As the last few hours of voting for my proposal on Change This remain, I would like to thank everybody who took the trouble to vote. At my last look it was 110 votes putting me in third place for now. I’m not clear whether voting stops today or tomorrow, so if you are visiting today or tomorrow and haven’t voted yet, it may be worth try.
The whole process has been fascinating and has sparked off a number of ideas I will be writing about later, but in the meantime, once again thanks to all you voters for your support.
I’ve just spent the past few days in deepest, rural France without TV, internet, newspapers and only a few minutes of the BBC World Service as it faded in and out of interference from another noisy, crackling station. It was a curiously refreshing experience being freed from the mixture of incredulity and incoherent rage that has marked so much of my recent encounters with the media as I desperately search for some sense among the Orwellian noise of so much that is presented to us. It make me wonder whether an austere diet of news consumption might be better for my mental health than the media gluttony I too often indulge in.
I first came across Bob Sutton at the same conference in Berlin where I encountered Ken Robinson, who I wrote about a few days ago. I was impressed by Bob Sutton’s talk and still more impressed to find him an approachable, unpretentious man, who was happy to talk informally about his ideas after his talk was over. One of his recent themes has been as he puts it is:
“If you think you have a new idea, you are wrong, Someone else probably already had it. This idea isn’t original either; I stole it from someone else.”
I have been reminded of this many times in the thinking I have been doing about purposive drift over the years. For example it took me years to remember, that as an impressionable teenager, I had read and then ‘forgotten’ Jean Renoir‘s biography of his father and the many references to Renoir’s “cork theory” of life, which bears a strong resemblance to many of “my” ideas about purposive drift:
“… the ‘cork’ you remember…You go along with the current…Those who want to go against it are either lunatics or conceited; or what is worse ‘destroyers’. You swing the tiller over to the right or left from time time, but always in the direction of the current.”
Then there is the ‘already done’ phenomenon. You spend a lot of time developing what you think is an original idea, only to find that someone has already done it some years before, often with more elegance than you are capable of. I hit this one with Geoffrey Vickers.
I have been coming across references to his work for decades, but it was only a year or so ago that I came across some snippets of his work and realised that he had a very distinctive take on cybernetics, that were very close to my developing views. Still more recently that I managed to get hold of his “Freedom In a Rocking Boat” that contains gems, such as this one below:
“Human life is a tissue of relationships with the physical world and with other people. The object of policy at every level is to preserve and increase the relations we value and to exclude of reduce the relations we hate. But these ‘goods’ cannot be simply accumulated, like packets on a supermarket’s shelves. They are systematically related; some require each other; some exclude each other; nearly all compete with each other for limited resources, especially time and attention which are, of all resources, the least expansible. We may want more abundance with more leisure, more freedom with more order, more interaction with less interference, and so on; but we know that if we pursue each independently of the others, we shall attain none of them. In trying to make life ‘good’, we are seeking not to accumulate ‘goods’ but to impose on the flux of affairs a form which will yield what seems the most acceptable combination of the goods within our reach. Thus the good life to which we aspire, at every level, is a work of art and like every work of art is achieved by selecting, and therefore also rejecting what is incompatible with the chosen form.”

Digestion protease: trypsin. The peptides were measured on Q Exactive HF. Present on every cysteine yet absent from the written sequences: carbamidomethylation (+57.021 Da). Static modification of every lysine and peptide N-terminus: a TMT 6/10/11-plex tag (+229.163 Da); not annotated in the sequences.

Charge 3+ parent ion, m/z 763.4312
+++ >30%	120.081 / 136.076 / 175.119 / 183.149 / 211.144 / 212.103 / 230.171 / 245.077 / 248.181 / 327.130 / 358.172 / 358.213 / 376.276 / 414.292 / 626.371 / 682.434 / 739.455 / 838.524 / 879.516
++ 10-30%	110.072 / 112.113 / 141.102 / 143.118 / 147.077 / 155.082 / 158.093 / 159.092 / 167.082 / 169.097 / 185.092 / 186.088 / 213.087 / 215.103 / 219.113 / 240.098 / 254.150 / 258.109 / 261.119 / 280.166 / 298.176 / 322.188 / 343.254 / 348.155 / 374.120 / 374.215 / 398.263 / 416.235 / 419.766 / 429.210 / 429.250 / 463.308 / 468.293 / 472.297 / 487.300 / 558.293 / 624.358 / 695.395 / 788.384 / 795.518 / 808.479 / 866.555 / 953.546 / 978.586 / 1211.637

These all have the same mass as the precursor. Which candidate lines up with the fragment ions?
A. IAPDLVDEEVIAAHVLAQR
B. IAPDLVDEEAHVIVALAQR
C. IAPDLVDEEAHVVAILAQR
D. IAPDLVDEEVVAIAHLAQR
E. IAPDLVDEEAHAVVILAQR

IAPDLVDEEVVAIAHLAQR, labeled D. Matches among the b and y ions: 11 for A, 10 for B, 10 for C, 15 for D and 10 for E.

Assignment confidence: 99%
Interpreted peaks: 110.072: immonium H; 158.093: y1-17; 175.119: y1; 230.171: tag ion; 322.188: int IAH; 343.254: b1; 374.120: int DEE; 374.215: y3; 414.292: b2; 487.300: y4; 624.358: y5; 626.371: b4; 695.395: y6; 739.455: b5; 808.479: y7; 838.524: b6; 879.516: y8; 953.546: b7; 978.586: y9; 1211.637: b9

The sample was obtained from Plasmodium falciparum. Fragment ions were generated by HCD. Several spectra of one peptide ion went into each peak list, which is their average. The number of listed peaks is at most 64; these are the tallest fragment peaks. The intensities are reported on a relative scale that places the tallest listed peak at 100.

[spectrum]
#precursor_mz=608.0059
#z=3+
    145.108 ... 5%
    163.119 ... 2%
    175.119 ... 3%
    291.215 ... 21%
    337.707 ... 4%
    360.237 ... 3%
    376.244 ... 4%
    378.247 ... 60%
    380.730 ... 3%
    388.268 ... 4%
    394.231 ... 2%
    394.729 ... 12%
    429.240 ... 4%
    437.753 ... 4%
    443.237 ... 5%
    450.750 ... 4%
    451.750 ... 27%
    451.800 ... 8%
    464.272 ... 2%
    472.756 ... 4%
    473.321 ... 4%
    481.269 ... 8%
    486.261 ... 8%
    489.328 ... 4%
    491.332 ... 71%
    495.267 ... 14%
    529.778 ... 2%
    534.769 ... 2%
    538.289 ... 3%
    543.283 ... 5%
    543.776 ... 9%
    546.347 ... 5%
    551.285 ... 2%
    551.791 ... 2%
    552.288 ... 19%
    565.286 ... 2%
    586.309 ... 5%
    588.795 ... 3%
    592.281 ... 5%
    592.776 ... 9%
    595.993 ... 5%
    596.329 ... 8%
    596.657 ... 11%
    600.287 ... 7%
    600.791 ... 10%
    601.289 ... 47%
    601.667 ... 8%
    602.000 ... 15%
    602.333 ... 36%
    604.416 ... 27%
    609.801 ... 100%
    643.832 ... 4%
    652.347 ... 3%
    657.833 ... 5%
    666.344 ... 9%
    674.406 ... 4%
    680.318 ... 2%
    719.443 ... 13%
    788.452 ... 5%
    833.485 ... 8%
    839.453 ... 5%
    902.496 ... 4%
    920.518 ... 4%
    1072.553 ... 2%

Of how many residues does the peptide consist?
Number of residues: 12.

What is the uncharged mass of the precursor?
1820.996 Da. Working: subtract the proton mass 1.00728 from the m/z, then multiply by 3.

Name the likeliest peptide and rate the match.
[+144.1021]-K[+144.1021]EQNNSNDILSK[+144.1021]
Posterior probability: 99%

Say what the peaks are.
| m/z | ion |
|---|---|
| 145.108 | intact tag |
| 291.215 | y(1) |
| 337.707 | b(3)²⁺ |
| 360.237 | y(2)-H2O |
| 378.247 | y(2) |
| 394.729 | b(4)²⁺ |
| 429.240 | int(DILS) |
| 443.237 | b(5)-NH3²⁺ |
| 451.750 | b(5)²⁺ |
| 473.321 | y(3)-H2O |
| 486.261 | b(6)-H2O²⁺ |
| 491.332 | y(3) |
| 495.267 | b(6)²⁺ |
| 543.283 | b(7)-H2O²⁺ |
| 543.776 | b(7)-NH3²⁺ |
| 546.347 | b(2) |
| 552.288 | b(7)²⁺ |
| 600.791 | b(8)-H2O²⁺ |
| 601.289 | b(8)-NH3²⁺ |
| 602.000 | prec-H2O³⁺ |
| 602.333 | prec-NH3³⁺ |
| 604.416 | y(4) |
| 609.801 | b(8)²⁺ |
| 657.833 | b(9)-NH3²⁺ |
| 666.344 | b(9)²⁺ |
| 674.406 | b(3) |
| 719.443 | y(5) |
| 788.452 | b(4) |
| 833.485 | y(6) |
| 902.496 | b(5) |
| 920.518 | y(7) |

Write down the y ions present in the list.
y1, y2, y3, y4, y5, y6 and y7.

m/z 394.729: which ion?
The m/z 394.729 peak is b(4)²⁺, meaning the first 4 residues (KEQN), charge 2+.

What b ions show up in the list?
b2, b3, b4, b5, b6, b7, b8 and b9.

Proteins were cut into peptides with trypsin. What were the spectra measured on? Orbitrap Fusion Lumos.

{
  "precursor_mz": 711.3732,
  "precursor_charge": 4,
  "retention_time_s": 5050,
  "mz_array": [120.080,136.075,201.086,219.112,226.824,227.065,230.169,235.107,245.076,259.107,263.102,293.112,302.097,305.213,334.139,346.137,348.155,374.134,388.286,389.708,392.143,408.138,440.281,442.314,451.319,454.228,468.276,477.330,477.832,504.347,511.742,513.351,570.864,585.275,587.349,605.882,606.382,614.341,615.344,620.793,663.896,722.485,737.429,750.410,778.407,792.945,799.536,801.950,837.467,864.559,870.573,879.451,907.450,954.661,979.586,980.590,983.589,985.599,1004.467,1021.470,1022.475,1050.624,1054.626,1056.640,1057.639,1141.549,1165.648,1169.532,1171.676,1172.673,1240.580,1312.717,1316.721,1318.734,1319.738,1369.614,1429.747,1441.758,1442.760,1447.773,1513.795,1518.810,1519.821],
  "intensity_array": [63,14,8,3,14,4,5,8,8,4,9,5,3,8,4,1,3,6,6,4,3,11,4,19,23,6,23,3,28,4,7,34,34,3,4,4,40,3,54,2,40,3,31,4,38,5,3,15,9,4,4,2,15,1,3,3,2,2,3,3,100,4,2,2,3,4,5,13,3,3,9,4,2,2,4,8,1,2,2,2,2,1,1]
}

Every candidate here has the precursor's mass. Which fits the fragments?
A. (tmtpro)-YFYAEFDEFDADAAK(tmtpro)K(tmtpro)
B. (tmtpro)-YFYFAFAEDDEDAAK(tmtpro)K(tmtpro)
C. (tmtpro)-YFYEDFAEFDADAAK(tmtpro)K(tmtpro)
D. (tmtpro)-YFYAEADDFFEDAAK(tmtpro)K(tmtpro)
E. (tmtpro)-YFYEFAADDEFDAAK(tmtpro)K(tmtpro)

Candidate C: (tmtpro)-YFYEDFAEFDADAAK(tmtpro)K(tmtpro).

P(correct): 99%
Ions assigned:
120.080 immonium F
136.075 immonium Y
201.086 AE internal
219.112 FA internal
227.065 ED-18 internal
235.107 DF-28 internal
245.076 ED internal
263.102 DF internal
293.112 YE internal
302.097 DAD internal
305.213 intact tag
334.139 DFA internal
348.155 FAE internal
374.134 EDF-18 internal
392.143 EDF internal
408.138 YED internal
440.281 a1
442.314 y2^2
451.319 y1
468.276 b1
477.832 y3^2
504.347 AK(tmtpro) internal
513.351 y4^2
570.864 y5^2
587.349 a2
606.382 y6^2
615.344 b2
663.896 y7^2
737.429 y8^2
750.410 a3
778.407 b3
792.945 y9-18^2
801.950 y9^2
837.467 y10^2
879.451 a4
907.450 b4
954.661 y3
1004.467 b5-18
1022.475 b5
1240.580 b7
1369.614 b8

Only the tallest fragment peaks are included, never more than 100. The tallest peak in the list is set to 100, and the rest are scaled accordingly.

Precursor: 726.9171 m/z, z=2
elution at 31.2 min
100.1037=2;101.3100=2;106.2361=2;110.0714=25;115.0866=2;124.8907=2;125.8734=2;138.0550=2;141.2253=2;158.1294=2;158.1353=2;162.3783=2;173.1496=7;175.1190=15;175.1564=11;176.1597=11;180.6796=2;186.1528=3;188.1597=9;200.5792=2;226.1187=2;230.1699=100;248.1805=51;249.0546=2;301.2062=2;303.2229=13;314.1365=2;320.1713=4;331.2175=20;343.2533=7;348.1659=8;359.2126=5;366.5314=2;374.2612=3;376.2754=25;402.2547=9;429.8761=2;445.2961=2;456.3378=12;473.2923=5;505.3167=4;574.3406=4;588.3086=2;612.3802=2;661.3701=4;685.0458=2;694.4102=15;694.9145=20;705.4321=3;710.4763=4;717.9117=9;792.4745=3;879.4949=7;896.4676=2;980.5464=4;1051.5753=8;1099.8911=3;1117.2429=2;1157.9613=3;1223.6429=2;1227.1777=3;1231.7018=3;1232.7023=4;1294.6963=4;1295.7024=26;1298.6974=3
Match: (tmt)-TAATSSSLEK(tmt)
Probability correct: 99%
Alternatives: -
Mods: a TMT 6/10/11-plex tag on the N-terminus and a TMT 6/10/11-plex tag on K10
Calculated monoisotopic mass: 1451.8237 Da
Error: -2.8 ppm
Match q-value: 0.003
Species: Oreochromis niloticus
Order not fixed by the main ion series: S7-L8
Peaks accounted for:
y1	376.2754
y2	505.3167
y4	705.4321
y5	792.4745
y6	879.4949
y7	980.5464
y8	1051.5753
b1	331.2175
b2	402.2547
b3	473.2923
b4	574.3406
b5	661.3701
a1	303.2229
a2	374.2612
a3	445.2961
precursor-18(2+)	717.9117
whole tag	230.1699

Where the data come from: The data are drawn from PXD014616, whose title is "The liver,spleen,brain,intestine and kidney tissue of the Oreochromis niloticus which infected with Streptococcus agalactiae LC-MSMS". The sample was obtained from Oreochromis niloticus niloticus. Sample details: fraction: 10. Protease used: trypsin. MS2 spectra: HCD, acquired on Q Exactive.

Geoffrey Vickers, “Freedom in a Rocking Boat”, Pelican Books, 1972, pp 125-126
John Seely Brown tells a nice story about a lesson he learnt when he first joined Xerox. He gives this account of an interview with one their leading trouble-shooting maintenance engineers. It revolves around a discussion of how to identify an intermittent copying problem. The trouble-shooter tells Seely Brown about the laborious, bureaucratic process that Xerox lays down and then goads him into coming up with a better solution. The answer, it turns out, is to look in the nearest waste paper basket. Here is a short extract, but read the whole thing, a lesson worth learning:
“And he said, “You know, John, what do you do if you discover a copy quality problem? You know, you don’t classify it as a copy quality problem. You classify it as a damn, damn bad copy and you throw it away. So why don’t you let the world do a little bit of the work for you. Why don’t you work with the world, and see that there’s a natural way to have the world collect this information for you. Just step back and read the world a little bit.”
Now maybe you can see where I’m heading with you. ‘Read the world a little bit’ is almost a kind of judo, or a better term from the French, bricolage. And so he said, ‘This waste basket was ready at hand. It was already there. It was already full of this stuff. Learn to work with the world, and you’re going to find your life a lot simpler.'”
I’ve just put up a proposal on Change This to write a manifesto supporting the notion of Purposive Drift. I need all the votes I can get, so if you would go to http://www.changethis.com/proposals/737 and click on Vote it would make this purposive drifter very happy.